Shoprite plans to exit from its Uganda and Madagascar markets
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SHOPRITE is planning to withdraw from the Uganda and Madagascar markets, it said yesterday after announcing an 8.1 percent increase in total merchandise sales from continuing operations to R168 billion for the 53 weeks ended July 2021.
Shoprite, Africa’s retail giant, is adding to its list of exits after selling its Nigerian business of 15 years and closing Kenyan stores in March.
“In line with the group’s non-RSA review process, our operations in Madagascar and Uganda have been classified as discontinued,” said Shoprite.
The group operates 10 stores in Madagascar and has five branches in Uganda, employing 300 Ugandans.
Commenting on the exit, Peter Hirst, senior analyst at Euromonitor International, said Shoprite was leaving Uganda in line with the company’s review of its long-term ventures across Africa over the past year as currency devaluations, lower commodity prices and high inflation have impacted household disposable incomes negatively.
Furthermore, the exit comes as footfall has decreased significantly in Shoprite outlets as Ugandans reverted to ”buying local” in 2020, resulting in under-performance in the five outlets across the country.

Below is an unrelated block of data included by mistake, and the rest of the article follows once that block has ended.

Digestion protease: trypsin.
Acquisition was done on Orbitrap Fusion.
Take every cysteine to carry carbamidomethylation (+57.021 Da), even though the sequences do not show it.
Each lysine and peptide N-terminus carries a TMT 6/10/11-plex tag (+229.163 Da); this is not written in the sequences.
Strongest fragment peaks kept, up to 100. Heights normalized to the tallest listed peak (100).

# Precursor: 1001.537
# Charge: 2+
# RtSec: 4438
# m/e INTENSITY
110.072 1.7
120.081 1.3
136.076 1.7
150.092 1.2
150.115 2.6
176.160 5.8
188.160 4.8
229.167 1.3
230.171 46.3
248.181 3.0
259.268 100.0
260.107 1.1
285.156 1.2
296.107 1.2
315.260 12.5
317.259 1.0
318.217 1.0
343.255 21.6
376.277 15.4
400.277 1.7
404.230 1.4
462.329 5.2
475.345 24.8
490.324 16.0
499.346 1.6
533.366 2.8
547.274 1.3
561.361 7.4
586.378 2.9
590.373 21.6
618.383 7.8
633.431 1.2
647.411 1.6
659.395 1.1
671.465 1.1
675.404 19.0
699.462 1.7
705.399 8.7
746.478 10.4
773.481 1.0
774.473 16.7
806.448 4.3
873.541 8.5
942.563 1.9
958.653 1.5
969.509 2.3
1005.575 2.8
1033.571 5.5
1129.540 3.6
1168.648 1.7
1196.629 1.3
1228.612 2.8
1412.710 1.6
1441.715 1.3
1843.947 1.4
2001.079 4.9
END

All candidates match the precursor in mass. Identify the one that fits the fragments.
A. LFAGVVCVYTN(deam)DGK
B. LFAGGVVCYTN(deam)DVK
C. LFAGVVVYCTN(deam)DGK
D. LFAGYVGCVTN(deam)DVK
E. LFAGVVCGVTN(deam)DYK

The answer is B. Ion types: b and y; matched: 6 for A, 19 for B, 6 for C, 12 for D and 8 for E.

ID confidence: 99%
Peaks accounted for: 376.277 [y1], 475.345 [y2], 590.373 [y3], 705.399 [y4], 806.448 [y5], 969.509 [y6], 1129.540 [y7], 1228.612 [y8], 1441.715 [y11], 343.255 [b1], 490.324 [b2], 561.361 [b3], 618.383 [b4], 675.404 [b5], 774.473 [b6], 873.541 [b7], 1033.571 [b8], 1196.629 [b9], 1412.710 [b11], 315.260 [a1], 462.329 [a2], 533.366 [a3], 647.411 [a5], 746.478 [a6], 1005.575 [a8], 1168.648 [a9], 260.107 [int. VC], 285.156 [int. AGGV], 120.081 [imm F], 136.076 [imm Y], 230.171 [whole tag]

“This trend benefited traditional grocery retailers, which boast lower average unit prices, providing relief to a struggling consumer base,” Hirst said.
He said the rise of online shopping, which drove shoppers away from traditional brick-and-mortar outlets like Shoprite, and the significant costs incurred by the company to adhere to the Covid-19 pandemic may have been the final nail in the coffin.
“Sources suggest operations will be acquired by Majid Al Futtaim, franchise holder of hypermarket chain Carrefour, which launched its first outlet in Uganda in late 2019 and has shown strong growth since,” said Hirst.
A year ago Shoprite began a review of its supermarket footprint outside South Africa, saying it would close stores and negotiate rent reductions as currency devaluations and tough trading conditions outweighed benefits from the continent.
Equity analyst at Noah Capital, Zinhle Mayekiso, is of the view that the company’s non-RSA operations are demanding a lot of management’s time, especially given the various challenges in frontier markets.
“In our view, Shoprite’s centralised and streamlined capital allocation decisions will help it achieve a better operational momentum as it increases focus on its core South African business and ensures a renewed focus on returning cash to shareholders,” Mayekiso said.
Shoprite, which operates the Checkers, Usave and Shoprite retail outlets, said South African supermarkets, excluding LiquorShop, achieved sales growth of 9.7 percent during the period.
It said Checkers and Checkers Hyper reported sales growth of 10.9 percent, notwithstanding the high base reported for the second-half period last year.
Shoprite said the furniture segment, made up of OK Furniture and House & Home, increased sales by 24.6 percent.
Shoprite and Usave reported sales growth of 8.8 percent during the period and the group’s LiquorShop sales increased by 4.4 percent. Shoprite said growth in the liquor business was significantly impacted by the mandated liquor trade closures forming part of Covid-19 lockdown regulations.
South African supermarkets opened a net of 87 stores, while non-RSA supermarkets continued to operate in regions challenged by macro-economic and consumer affordability constraints, exacerbated by the impact of Covid-19 restrictions.